The newest airline Malindo Airways is set to change the low-cost carrier scene with plans to create routes to Asean, China, Hong Kong, India and Japan as well as further afield to Australia and Europe.
CONSUMERS want low airfares, regular flights and new planes. If you thought flights between Malaysia and Indonesia couldn’t get cheaper and more frequent: think again.
Last week, Rusdi Kirana, the owner of Lion Air, Indonesia’s largest low-cost airline inked a deal with Malaysia’s National Aerospace and Defence Industries (Nadi) to form Malindo Airways.
Nadi will hold 51% and Lion 49%, with the latter managing the airline. Malindo will operate out of the soon-to-be-opened KLIA2 airport and start plying Indonesia-Malaysia routes from May, 2013.
It will initially operate 12 Boeing 737-900ERs and then incorporate five of the American aerospace giant’s 787-8 Dream-liners from 2015, towards having 100 planes in 10 years.
Indeed, there are plans to create routes to Asean, China, Hong Kong, India and Japan as well as further afield to Australia and Europe.
First off, it’s always good to see Indonesian and Malaysian businesses collaborate. Our bilateral relationship might be uneven at times, but such business-to-business ties can only bring our two countries closer together and when consumers benefit, everyone’s happy.
Indeed, Pak Rusdi’s initiative is part of a wider regional trend as national champions such as ThaiBev (the brewers of Chang beer), Filipino oil refiner and retailer Petron and our very own banks, CIMB and Maybank expand across Asean.
Hitherto, Indonesian business giants have been preoccupied with their own vast and rapidly growing domestic market. With Lion Air’s bold move, we can see that corporate Indonesia is beginning to survey the region for opportunities.
In the case of Pak Rusdi, it’s doubly intriguing that he chose Malaysia – and not Singapore – as the base for his regional expansion.
Of course, a combination of language, cost and a large Indonesian expatriate community makes this decision seem almost inevitable now.
Moreover, this suggests that Malaysia is fast-becoming a better economic and business “fit” for Indonesians despite the bilateral noise.
But let’s get back to Pak Rusdi who is himself a very gutsy businessman.
When he first started Lion back in 2000, flying a leased aircraft between Jakarta and Pontianak, no one took this travel agent turned upstart airline entrepreneur seriously.
By the end of the year however, Lion was already flying to Singapore, Kuala Lumpur and Penang.
When he placed his humungous order for 230 737s with Boeing for US$21.7bil (RM67.3bil) in November, 2011, Jakarta – if not the rest of the world – sat up and took notice, especially when the deal was witnessed by US President Barack Obama.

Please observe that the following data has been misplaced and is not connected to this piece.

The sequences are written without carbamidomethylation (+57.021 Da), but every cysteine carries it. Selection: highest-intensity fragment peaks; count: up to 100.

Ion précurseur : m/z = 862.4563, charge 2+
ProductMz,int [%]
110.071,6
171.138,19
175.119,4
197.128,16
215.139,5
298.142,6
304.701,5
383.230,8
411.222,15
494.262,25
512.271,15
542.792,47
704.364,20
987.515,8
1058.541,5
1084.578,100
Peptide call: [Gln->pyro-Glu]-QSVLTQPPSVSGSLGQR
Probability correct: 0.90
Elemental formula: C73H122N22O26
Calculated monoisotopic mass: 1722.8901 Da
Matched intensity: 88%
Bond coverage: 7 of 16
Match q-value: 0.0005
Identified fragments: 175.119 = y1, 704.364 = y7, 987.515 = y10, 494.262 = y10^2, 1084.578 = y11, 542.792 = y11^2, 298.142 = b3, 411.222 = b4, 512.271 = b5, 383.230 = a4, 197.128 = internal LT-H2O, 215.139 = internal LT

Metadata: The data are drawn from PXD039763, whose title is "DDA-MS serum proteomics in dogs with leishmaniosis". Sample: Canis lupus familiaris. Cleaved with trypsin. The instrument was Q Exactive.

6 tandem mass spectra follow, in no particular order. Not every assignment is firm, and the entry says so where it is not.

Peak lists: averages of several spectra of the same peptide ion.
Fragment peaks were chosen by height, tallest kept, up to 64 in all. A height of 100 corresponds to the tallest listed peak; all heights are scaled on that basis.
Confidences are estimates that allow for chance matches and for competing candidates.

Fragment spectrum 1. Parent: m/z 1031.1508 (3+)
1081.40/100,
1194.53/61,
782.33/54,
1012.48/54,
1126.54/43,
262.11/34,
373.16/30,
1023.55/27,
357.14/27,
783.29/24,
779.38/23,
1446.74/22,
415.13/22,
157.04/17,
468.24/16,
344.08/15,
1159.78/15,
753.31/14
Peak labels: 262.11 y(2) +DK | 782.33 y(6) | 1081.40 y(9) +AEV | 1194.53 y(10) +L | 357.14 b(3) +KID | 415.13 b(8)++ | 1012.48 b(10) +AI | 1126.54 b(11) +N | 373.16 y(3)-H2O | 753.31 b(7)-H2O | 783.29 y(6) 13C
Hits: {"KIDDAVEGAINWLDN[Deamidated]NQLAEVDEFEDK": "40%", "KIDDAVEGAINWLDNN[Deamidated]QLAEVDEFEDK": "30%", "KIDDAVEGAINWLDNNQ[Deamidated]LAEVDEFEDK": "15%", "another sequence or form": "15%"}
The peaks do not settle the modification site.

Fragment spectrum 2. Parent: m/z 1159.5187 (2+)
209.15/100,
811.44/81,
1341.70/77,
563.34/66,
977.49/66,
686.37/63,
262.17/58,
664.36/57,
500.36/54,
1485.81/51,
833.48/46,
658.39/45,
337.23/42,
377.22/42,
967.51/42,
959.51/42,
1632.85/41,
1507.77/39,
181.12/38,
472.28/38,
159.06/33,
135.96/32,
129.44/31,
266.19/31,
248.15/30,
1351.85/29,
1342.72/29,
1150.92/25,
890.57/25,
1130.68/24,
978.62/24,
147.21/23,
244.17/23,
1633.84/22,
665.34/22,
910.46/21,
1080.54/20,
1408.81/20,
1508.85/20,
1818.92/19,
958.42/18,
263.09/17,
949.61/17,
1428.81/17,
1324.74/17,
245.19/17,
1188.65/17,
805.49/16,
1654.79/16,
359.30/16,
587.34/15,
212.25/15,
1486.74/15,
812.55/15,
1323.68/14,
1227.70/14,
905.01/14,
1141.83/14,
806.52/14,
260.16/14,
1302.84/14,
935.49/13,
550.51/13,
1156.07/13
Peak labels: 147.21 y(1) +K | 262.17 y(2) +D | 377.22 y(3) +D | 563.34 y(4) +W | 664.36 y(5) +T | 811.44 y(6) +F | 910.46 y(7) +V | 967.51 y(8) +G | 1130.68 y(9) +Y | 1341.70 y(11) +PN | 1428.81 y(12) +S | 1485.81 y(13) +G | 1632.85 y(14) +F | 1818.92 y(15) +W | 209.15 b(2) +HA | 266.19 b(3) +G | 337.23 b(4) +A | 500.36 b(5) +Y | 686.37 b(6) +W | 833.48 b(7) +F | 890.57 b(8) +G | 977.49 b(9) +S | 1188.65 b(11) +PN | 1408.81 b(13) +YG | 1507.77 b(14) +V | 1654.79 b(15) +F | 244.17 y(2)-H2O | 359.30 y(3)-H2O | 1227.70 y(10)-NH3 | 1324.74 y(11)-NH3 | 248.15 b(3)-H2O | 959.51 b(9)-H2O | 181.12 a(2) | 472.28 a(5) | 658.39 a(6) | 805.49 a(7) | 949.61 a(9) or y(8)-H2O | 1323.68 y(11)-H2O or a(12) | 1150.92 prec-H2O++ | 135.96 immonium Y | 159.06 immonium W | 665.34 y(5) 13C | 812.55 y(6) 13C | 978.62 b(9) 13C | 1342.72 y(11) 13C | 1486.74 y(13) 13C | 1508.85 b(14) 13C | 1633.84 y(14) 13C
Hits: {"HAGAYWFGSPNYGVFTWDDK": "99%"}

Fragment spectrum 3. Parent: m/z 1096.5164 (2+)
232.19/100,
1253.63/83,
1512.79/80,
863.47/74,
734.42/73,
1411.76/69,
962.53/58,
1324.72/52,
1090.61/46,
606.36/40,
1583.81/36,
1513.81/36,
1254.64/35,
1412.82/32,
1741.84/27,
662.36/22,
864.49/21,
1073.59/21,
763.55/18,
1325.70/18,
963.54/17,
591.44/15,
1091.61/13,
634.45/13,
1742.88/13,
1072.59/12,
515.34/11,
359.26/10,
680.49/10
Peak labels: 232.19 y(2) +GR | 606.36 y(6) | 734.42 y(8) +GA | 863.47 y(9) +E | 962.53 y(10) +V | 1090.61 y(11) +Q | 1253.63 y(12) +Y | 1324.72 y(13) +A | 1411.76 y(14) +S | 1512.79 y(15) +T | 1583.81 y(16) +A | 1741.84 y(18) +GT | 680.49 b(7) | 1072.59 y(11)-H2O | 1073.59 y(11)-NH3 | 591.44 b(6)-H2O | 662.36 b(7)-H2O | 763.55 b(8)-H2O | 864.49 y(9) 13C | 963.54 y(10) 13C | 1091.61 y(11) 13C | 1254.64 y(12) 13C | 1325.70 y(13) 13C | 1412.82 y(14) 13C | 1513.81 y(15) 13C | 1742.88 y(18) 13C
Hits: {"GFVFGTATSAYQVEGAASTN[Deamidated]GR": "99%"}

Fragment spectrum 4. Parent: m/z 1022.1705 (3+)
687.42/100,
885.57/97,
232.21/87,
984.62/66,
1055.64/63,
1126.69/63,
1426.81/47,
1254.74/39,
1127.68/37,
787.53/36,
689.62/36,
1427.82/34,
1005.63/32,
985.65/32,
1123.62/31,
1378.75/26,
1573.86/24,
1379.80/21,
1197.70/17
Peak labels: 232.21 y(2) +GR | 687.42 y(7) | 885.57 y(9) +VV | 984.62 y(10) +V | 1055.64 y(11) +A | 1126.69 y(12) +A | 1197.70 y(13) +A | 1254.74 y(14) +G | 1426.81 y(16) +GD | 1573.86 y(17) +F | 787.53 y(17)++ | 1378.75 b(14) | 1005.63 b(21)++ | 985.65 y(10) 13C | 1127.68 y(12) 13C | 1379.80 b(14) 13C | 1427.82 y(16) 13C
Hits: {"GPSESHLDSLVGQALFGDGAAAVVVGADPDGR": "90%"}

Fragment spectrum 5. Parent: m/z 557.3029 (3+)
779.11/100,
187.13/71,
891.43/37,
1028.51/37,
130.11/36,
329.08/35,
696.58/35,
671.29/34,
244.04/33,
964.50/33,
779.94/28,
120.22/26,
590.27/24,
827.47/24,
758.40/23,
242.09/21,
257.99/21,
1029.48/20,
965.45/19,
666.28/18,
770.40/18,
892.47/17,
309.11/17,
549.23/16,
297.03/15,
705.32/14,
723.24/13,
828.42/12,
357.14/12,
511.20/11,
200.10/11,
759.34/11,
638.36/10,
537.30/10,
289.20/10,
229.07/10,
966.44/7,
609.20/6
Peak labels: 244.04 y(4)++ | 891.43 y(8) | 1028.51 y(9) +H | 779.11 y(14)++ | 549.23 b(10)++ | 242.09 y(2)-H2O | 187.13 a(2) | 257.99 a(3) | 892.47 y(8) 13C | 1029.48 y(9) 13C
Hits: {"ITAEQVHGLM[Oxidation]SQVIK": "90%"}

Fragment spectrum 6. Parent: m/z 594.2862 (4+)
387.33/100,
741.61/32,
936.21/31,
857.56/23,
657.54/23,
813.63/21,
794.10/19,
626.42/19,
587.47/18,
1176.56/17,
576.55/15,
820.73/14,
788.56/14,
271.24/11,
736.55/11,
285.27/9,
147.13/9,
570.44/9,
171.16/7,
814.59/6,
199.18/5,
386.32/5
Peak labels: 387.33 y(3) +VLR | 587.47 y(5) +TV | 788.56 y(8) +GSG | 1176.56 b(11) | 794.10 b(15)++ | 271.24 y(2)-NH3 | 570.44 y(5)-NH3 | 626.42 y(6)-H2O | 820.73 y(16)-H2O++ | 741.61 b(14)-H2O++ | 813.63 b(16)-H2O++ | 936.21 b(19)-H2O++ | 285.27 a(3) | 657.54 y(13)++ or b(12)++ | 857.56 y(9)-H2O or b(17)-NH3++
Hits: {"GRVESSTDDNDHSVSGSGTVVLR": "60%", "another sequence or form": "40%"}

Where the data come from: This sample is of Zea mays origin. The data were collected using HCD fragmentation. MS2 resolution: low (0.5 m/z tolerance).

Now with over 80 planes in service and 60 destinations, Pak Rusdi’s low-cost carrier has long since eclipsed Garuda to become Indonesia’s largest domestic carrier.
Indeed, according to the Wall Street Journal in 2011, some 47.9% of Indonesia’s domestic travellers flew with Lion Air and this will rise to 30 million in 2012. Not bad for a man who hasn’t reached 50 yet!
With the Nadi deal, it’s clear that Pak Rusdi has plans for the international market, a sector in which South-east Asian aviation behemoth, AirAsia has been particularly strong.
Indeed AirAsia now controls a 40% share of Malaysia’s international air travel (not to mention 42% of Indonesia’s). AirAsia has since embedded itself even more deeply into Indonesia with its US$80mil (RM248mil) purchase of Batavia Air in July 2012 (although according to media reports it may be reconsidering this) and supremo Tony Fernandes’ moving to Jakarta.
Pak Rusdi and Tony (who has welcomed the competition) will be going head-to-head though Malindo, unlike AirAsia, will offer frills like in-flight entertainment.
The market, in fact, seems eager to fuel the rivalry: AirAsia’s market capitalisation fell by RM475mil at the end of Sept 12, 2012 (one day after the announcement of Malindo) and its share price fell 5.33%.
As Citi analyst Rigan Wong was quoted in the Financial Times on Sept 13, Lion Air’s expansion may weaken AirAsia’s funding source for its Indonesian expansion, disrupting its plans to go regional.
Of course, it remains to be seen if Malindo can deliver: aviation is an industry whose would-be players don’t always match the PR buzz.
Another interesting aspect of the competition is that AirAsia and Lion Air represent a proxy war for aviation dominance in the South-east Asian market between Airbus (AirAsia) and Boeing (Lion/Malindo).
I should add that I’m a little disappointed that Pak Rusdi isn’t using his own Lion Air brand in the Malindo joint venture. Lion Air – with flights to Kuala Lumpur, Penang and Malacca (and soon to Johor Baru) – is already pretty well-known in Malaysia.
Still, this has the makings of a great business rivalry — on the scale of Apple vs Microsoft or Pepsi vs Coca-Cola.
There’s a new player in Malaysian aviation and my itinerant heart is glad as long as airfares remain cheap and flights are regular. Having yet another regional airline to choose to fly with is always welcome for a frequent flyer like me.
(The Star – Malaysia)